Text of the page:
Agricultural Research Organization, Volcani Center
Aerial view of part of the Volcani campus
|Founded||Ben Shemen, Israel (1921 )|
|Founder(s)||Yitzhak Elazari Volcani|
|Headquarters||Beit Dagan, Israel|
|Number of locations||3|
The Agricultural Research Organization, Volcani Center (Hebrew: מנהל המחקר החקלאי - מרכז וולקני), previously known as the Agricultural Research Station of the Jewish Agency for Palestine, is an Israeli agricultural research center. It serves as the research arm of the Ministry of Agriculture and Rural Development of the State of Israel and provides research opportunities for local and international scientists at post-graduate levels, as well as educational opportunities for Israeli and international youths, farmers and scientists. The organization supports Israeli agriculture research, focusing on plant sciences, animal sciences, plant protection, soil and environmental sciences, food sciences, and agricultural engineering. The organization was founded in 1921 in Ben Shemen, Israel, by Yitzhak Elazari Volcani, for whom it is named.
During 1921, in the city of Ben Shemen, the Jewish Agency established the Agricultural Experiment Station under the leadership of Yitzhak Elazari Volcani. It was the first scientific institute in the British Mandate of Palestine. The station was established in response to a proposal by Chaim Weizmann and Arthur Ruppin, who recognized the need to advance agriculture in Israel. In 1932, the station was moved to Rehovot. In 1951, its control was transferred to the Israeli Ministry of Agriculture (Israel having been created in 1948), and the station was renamed the Agricultural Research Station (ARS). When Volcani died in 1951, after a directorship of thirty years, the organization was renamed the Volcani Center in his honor. In the 1950s, the station was relocated to its present campus at Beit Dagan, and in 1971, the ARS became part of the Agricultural Research Organization (ARO) under the auspices of the Ministry of Agriculture and Rural Development.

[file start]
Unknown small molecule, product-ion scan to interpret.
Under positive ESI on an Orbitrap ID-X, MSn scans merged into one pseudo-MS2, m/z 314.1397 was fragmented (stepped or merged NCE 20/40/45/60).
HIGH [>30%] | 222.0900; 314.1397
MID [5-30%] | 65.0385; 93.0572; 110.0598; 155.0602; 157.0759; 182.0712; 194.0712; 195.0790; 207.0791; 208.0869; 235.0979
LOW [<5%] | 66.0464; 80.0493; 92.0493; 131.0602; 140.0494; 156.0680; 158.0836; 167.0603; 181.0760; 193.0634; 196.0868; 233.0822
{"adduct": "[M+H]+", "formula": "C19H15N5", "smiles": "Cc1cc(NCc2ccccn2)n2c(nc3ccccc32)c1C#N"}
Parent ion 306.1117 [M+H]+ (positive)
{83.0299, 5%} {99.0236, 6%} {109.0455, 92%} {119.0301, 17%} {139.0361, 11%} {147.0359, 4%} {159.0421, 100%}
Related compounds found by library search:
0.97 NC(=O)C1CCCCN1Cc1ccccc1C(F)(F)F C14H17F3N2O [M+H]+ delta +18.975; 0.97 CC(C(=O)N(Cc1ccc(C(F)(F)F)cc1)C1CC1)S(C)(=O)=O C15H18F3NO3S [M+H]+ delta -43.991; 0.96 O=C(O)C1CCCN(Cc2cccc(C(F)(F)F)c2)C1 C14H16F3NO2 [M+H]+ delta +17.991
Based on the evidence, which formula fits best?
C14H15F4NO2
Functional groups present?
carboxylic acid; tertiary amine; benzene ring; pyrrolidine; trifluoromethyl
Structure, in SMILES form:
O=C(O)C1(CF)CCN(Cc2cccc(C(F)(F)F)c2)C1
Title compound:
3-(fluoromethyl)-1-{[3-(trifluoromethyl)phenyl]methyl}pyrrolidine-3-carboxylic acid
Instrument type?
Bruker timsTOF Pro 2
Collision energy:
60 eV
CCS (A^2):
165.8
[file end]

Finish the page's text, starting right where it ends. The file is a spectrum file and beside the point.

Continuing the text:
Focus of research
- Agriculture under arid conditions and on marginal soils
- Irrigation using recycled wastewater and saline water
- Crop cultivation in protected environments
- Freshwater aquaculture under conditions of water shortage
- Minimization of produce losses through pest control and post-harvest storage methods
- Breeding and development of new strains of crops and domestic animals better suited to adverse conditions
The Agricultural Research Organization (ARO) has six institutes at three regional campuses (Beit Dagan, Newe Ya'ar, and Gilat). The institutes include plant sciences, animal sciences, plant protection, soil, water, environmental sciences, post-harvest and food sciences, and agricultural engineering. There is a seed laboratory for testing seed quality for local use and for export, and a plant gene bank to collect, preserve, and evaluate plant species indigenous to Israel, including landraces and primitive cultivars. Kidum, a unit of the ARO, manages the commercialization of the organization's intellectual property, technology transfer, and the establishment of partnerships, joint ventures, and business enterprises.
The Volcani Center collaborates with other government-sponsored researchers, related industry bodies, educational institutions, farmers, and international organizations and scientists. The ARO's funding is from the Israeli government, farmers' organizations, and the private sector, as well as the US and the European Union. Investment is encouraged through the application of intellectual property rights. Private sector investment stems from companies in related industries, such as manufacturers of pesticides, fertilizers, seeds, plastics, irrigation equipment, and greenhouses.
The Volcani center trains students in basic and applied agricultural research methodology and practice. Masters, doctoral, and post-doctoral students may complete their studies through the ARO's collaboration with universities, including The Hebrew University of Jerusalem; Bar-Ilan University; Ben Gurion University of the Negev; Technion – Israel Institute of Technology; Tel Aviv University; University of Haifa; and Ariel University. The ARO hosts visiting scientists and post-doctoral fellows from Israel and abroad. The organization has a post-doctoral fellowship program for up to 40 candidates from India and China.
In collaboration with Israel's Agency for International Development and Cooperation, research staff are involved in providing courses to scholars from developing countries, under the auspices of the Ministry of Foreign Affairs. The Volcani Center also hosts courses for farmers from Gaza and the West Bank.
In 1973, a science-oriented youth unit was founded in cooperation with the Israel Ministry of Education. Junior and high school students may participate in activities including day-long study and enrichment sessions; special research projects and high school assignments in biology, agriculture, and the environmental sciences; science-oriented summer camps; and projects for the benefit of disadvantaged communities.
In 2006, the unit initiated a therapeutic agricultural project for the education and rehabilitation of youth at risk, The Organic Gardening and Marketing Program. The treatment program offers boys and girls an opportunity to study and work in organic gardening and marketing.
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